Autonomous systems is a fascinating part of Microsoft’s business that is worth watching. Along with the traditional developers, data scientists and business users who have been the man focus of cloud vendors, engineers will be important users of AI tools in the future. When combined with its hybrid cloud, edge and IoT offerings, the platform is part of a bigger play which could make Microsoft more relevant in industrial environments, plant operations and in operations technology in the future. This is a large, untapped opportunity for Microsoft down the road.
But Microsoft is not alone in eyeing the potential of this area. AWS is using the warehouse operations of its retail arm to incubate its AI for industrial environments. Last year’s launch of AWS RoboMaker for example illustrates the company's intent here. Additionally, Google’s DeepMind is concentrating research into this field.
As the worlds of industrial robotics and AI collide over the coming years, it will be interesting to see which cloud vendor will best marry the IT and OT environments.
Azure Machine Learning Goes Deeper into Responsible AI
The biggest area of development however was in Azure Machine Learning (Azure ML), which received a number of updates, most notable of which were in the area of responsible AI.
One of the main reasons why AI hasn’t yet shifted out of the labs and into everyday workplace life is because companies need more support with its governance. Many firms I speak to need better answers to important questions before they fully operationalize the technology, such as: “How do I design ethical applications for my business? How do I avoid bias in my data? How can I ensure the models I build are explainable and interpretable to third parties including business users, not just my developer or data science teams? How can I guarantee that algorithms I deploy respect privacy and are secure and compliant for the industry I operate in?”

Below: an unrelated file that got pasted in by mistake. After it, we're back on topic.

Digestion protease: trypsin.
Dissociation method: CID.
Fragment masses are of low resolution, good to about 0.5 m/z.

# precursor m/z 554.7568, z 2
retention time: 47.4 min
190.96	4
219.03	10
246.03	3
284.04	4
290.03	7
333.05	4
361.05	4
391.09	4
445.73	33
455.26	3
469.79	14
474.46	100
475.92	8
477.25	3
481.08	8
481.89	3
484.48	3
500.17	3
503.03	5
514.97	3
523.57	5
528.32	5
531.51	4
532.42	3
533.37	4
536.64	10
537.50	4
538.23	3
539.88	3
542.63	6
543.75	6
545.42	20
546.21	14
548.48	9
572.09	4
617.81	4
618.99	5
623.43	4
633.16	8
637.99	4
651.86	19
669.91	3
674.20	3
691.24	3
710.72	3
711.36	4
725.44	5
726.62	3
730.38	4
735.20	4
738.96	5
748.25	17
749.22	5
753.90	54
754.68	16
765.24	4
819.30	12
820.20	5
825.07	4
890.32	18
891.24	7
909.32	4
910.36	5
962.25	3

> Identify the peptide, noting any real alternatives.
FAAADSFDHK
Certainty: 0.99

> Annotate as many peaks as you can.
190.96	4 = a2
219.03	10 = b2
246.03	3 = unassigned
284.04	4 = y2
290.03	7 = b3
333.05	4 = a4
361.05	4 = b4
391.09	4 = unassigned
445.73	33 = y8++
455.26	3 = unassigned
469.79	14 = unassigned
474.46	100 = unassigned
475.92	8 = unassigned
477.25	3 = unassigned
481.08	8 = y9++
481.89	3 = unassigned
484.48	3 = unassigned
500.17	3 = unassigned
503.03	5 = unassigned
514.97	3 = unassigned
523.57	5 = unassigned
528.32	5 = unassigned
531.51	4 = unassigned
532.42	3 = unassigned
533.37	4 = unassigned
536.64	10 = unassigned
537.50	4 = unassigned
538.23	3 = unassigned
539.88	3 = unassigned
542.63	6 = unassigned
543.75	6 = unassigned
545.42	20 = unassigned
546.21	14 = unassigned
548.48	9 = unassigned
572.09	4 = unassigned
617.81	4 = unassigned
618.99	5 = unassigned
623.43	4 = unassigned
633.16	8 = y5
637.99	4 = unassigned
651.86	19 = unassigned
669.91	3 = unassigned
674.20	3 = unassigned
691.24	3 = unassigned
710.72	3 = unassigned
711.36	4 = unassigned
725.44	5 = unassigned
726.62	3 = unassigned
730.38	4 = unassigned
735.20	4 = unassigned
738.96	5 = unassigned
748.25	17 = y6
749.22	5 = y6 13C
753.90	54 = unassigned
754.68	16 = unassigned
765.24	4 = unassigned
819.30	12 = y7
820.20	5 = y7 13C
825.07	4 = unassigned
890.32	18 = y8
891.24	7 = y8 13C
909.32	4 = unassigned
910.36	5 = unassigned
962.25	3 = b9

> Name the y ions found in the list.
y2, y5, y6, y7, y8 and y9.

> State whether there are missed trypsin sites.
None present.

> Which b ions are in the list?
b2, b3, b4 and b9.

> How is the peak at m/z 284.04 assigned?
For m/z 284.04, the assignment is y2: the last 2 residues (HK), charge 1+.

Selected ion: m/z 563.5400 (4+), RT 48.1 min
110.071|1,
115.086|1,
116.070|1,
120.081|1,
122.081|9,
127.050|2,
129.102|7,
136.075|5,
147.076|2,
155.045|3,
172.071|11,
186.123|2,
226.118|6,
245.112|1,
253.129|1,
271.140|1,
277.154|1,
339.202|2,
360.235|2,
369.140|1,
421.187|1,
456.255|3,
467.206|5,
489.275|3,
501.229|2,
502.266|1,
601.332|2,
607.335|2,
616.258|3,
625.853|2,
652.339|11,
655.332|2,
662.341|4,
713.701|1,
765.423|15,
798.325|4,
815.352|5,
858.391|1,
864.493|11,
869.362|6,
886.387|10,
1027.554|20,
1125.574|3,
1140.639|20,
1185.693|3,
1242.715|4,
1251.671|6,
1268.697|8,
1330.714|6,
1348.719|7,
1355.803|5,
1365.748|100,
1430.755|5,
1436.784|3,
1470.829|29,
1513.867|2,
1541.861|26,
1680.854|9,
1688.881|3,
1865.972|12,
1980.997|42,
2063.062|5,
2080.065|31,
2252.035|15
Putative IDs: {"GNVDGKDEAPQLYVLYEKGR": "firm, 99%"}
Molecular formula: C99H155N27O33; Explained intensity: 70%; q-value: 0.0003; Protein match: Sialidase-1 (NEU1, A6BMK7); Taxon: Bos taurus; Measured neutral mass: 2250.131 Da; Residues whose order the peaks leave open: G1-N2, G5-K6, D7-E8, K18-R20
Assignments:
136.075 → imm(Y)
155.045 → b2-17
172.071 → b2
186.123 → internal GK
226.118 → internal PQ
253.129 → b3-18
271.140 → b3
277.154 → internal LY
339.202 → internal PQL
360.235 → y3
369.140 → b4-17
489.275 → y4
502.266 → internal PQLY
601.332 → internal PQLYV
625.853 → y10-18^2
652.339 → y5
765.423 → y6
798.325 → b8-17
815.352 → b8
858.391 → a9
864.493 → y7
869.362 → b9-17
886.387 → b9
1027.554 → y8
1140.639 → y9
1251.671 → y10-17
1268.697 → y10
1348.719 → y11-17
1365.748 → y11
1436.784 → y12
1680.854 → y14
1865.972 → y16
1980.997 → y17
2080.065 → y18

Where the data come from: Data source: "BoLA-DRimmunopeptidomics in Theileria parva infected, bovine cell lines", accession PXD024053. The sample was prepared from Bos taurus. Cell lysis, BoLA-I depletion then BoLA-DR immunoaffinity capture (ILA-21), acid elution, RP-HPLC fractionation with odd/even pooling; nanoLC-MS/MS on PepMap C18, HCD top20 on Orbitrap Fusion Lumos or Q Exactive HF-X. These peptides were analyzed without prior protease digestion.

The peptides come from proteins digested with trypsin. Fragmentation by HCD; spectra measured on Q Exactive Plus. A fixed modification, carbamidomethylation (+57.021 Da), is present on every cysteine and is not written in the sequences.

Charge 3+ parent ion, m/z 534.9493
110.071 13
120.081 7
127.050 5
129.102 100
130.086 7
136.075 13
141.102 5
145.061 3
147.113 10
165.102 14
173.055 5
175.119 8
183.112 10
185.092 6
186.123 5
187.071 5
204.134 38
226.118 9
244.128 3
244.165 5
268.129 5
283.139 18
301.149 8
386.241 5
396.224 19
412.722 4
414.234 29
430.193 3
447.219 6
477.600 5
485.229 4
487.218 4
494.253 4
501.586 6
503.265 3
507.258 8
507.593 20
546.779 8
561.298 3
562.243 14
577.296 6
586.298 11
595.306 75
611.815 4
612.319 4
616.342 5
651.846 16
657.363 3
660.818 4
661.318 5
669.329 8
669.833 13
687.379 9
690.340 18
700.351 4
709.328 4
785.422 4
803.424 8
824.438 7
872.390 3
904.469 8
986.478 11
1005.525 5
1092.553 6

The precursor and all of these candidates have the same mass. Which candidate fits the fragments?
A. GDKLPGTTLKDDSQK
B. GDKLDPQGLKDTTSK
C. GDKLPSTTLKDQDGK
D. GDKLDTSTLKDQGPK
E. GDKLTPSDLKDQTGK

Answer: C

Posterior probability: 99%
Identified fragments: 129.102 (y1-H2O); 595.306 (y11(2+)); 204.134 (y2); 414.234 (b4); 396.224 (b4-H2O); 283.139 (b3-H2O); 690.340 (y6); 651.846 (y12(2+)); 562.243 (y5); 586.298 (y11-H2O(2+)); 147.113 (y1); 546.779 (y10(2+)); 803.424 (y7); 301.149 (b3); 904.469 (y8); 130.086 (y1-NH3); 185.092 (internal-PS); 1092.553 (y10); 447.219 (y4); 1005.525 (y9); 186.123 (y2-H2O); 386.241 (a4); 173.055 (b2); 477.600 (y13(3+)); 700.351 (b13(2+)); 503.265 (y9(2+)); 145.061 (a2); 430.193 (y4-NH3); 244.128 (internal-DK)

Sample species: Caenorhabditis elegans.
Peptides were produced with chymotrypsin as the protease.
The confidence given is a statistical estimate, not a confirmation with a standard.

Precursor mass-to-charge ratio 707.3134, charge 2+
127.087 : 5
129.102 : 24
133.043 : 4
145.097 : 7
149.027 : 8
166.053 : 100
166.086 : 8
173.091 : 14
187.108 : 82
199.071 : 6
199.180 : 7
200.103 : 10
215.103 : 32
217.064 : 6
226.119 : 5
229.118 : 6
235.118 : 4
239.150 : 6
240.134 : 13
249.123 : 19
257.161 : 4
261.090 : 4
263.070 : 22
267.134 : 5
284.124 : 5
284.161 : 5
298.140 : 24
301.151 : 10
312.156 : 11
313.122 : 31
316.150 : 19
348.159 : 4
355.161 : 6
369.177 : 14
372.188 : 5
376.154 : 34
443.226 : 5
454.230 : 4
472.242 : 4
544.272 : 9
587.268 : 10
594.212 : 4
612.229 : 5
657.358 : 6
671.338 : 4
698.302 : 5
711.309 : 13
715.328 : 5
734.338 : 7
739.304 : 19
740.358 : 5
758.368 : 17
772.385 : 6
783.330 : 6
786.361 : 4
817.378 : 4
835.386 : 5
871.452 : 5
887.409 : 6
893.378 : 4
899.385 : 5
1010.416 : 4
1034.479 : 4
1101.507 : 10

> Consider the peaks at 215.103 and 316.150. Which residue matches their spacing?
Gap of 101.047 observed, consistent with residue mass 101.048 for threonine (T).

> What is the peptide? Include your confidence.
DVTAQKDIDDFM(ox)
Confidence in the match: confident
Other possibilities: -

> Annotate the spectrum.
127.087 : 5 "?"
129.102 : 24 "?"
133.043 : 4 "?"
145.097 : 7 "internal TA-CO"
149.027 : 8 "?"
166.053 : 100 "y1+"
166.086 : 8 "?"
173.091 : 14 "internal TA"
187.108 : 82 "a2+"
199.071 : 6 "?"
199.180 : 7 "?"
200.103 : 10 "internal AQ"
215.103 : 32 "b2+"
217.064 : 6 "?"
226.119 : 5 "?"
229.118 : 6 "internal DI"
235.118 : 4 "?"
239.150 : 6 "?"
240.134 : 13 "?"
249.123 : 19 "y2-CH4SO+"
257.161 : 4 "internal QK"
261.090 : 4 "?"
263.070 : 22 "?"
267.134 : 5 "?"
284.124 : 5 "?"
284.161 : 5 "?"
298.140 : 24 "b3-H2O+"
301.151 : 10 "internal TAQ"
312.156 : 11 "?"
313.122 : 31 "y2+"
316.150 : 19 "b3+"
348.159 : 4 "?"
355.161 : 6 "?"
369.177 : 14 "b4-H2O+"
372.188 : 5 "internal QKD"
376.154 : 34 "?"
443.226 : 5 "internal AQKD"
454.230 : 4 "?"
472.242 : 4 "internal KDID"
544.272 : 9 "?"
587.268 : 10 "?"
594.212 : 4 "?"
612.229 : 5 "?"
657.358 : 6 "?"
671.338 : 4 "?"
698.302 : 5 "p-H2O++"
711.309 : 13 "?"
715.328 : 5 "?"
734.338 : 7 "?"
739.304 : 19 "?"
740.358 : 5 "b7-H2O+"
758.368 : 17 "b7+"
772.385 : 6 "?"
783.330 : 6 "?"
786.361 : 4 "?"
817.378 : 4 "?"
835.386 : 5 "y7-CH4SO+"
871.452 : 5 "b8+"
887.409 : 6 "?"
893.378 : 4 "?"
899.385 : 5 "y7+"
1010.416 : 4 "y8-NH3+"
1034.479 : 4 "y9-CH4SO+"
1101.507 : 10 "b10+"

Aimed at tackling these challenges, Microsoft announced a set of new governance features in its lifecycle management platform MLOps in Azure ML. These included role-based access controls, virtual network security, dataset and model traceability and auditing, data drift monitoring and above all, new solutions for interpretability and bias detection.